Sri Lanka must seriously look at setting up an Export-Import Bank (Exim Bank) in a bid to rev up the exports which have now come down to just 14.9 percent of Gross Domestic Product (GDP) from 33 percent in year 2000.
“In this context, may be Sri Lanka should seriously look at setting up an Exim Bank. Such a bank must see exporters succeeding,” said Deputy Minister of Highways and Investment Promotion Eran Wickremaratne, adding that discussions are still in early stages.
The Deputy Minister went on to suggest that such a bank would not be necessarily owned by the state.
“I am not suggesting such a bank will be solely owned be by the government. It could probably be jointly owned by the private sector and the government which will have a very specific purpose.”
Sri Lanka’s economic policy largely hinges on exports and foreign direct investments.
Sri Lanka set up development banks three decades ago to fund infrastructure development as it was key economic priority at the time but gradually re-organized and re-engineered such banks adapting to the changing economic landscape.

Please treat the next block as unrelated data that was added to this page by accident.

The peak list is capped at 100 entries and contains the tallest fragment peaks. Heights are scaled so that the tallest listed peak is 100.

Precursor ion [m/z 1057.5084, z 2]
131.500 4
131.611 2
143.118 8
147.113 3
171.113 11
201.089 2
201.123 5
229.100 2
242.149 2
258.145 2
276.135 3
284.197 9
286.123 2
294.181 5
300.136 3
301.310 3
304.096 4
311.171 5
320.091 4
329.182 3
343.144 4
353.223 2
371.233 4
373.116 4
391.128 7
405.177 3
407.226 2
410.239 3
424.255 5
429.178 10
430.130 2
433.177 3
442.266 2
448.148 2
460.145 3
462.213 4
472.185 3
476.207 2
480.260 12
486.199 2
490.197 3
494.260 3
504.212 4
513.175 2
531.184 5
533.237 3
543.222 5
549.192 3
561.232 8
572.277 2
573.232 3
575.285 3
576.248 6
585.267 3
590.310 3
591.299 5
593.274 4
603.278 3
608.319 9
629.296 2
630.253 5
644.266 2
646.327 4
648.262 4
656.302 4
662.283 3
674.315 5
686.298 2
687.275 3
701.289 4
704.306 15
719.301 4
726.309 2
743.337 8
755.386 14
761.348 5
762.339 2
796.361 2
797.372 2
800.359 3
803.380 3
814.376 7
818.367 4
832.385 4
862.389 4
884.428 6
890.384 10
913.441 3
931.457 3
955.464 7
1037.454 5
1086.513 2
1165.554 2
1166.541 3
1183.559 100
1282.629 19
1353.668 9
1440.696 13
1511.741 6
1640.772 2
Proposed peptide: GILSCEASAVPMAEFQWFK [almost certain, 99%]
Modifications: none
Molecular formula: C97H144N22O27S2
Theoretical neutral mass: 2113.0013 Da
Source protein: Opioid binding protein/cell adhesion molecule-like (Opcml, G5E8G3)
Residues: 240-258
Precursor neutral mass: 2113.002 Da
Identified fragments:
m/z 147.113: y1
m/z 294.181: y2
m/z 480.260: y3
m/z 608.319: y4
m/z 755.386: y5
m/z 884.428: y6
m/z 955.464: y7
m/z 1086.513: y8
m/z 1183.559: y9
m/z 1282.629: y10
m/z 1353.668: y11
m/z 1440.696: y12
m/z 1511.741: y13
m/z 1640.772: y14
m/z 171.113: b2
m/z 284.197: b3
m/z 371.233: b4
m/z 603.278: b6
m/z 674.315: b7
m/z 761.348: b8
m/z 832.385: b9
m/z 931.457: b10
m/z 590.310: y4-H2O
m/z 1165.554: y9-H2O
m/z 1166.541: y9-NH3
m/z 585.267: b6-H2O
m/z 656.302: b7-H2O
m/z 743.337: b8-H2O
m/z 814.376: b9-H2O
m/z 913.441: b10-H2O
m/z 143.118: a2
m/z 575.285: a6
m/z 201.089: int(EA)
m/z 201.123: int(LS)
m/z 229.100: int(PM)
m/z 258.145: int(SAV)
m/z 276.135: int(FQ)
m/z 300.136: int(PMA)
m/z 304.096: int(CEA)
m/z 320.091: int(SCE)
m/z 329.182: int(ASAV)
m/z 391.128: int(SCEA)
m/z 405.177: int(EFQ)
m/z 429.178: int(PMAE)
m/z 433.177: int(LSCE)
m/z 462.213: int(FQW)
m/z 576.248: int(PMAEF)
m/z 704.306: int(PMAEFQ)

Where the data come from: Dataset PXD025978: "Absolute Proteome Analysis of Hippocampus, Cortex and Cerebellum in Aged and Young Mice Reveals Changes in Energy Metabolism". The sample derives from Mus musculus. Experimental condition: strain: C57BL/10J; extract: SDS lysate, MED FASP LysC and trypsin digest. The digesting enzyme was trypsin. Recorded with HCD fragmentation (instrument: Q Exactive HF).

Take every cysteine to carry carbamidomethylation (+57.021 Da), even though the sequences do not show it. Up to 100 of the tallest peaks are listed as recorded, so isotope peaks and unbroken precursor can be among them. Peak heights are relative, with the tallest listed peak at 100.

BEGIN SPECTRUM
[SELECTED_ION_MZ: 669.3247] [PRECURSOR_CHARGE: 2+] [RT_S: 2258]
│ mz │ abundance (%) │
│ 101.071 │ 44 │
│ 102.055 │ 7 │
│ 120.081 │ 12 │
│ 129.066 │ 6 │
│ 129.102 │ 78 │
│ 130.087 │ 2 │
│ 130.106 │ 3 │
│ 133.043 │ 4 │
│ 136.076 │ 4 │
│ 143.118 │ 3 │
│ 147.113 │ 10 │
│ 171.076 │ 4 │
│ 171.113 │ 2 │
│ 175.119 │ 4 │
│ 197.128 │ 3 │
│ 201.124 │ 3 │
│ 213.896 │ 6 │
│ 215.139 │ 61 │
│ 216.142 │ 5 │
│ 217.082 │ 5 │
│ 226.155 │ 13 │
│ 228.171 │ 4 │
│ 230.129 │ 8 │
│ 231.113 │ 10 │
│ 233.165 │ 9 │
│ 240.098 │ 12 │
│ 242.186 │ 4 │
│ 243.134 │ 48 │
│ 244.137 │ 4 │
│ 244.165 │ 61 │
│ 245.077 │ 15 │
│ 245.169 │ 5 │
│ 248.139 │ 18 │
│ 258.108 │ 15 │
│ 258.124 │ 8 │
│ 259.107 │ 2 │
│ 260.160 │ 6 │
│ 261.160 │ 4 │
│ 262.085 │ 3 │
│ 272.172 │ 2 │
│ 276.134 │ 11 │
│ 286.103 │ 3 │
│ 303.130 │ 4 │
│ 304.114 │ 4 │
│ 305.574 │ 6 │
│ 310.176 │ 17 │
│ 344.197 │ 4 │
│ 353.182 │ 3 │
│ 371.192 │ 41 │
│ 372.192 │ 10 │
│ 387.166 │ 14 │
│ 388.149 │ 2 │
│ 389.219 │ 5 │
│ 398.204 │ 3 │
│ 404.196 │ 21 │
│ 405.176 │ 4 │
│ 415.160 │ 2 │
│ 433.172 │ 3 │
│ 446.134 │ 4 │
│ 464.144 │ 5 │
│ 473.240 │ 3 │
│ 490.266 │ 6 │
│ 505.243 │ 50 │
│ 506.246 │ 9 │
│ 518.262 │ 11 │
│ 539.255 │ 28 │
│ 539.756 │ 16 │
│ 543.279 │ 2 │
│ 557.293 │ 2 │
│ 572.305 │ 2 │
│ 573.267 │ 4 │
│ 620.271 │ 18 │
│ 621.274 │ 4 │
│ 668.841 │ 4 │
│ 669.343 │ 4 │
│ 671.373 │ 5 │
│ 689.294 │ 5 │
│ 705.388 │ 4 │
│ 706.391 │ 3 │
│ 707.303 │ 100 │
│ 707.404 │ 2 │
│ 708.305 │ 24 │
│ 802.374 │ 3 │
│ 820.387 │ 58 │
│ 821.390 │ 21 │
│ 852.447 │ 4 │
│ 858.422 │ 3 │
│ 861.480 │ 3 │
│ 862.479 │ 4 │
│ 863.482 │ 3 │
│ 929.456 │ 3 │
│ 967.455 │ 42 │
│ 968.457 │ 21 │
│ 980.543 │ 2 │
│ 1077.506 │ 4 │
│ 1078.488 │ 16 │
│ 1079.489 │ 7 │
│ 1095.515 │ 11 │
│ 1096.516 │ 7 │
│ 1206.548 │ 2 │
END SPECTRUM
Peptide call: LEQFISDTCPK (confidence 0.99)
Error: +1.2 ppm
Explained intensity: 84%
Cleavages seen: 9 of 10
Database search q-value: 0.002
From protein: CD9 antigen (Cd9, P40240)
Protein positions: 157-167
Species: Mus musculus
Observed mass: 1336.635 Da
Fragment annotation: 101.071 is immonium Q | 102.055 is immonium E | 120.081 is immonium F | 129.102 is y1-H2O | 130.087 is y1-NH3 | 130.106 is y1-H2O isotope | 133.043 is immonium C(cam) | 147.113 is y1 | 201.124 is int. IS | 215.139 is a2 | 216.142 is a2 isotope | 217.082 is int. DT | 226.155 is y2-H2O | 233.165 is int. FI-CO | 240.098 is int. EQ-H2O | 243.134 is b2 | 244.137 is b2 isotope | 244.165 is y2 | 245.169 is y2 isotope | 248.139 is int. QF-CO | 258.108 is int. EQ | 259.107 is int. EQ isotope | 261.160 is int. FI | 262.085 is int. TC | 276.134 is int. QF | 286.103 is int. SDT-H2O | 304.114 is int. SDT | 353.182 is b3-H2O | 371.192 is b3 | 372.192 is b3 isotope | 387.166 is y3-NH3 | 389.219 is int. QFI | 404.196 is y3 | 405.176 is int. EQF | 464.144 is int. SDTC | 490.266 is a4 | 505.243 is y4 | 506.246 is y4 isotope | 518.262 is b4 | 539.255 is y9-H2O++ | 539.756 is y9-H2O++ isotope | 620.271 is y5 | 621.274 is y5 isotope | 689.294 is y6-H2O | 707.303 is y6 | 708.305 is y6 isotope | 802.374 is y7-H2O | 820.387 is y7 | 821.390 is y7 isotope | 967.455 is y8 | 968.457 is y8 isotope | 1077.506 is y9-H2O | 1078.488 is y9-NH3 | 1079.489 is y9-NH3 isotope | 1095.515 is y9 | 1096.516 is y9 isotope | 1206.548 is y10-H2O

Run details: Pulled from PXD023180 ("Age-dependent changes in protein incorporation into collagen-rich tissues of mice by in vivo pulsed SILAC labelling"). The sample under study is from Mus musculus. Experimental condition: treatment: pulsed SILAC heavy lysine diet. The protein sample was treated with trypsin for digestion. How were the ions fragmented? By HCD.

National Development Bank PLC and the DFCC Bank PLC are two cases in point.
Countries such as United States, China and India have set up Exim Banks. Some of the countries which had Exim Banks had now gone the full circle and served the purpose for which they were set up and are now evaluating whether they really need to be in existence.
Meanwhile, Wickremaratne also emphasized the need to have credit lines designated for promoting exports similar to the credit lines that are available for SMEs, agriculture and livestock.
“I think it is necessary to create credit lines to promote exports,” he stressed.
The reason for the non-availability of such facilities is the lack of demand. The present structures don’t trigger adequate demand because traditional exporters are well established and hardly require credit.
Sri Lanka’s SME’s contribution to exports stands woefully low at 5 percent compared to 35 to 40 percent in Thailand and Indonesia.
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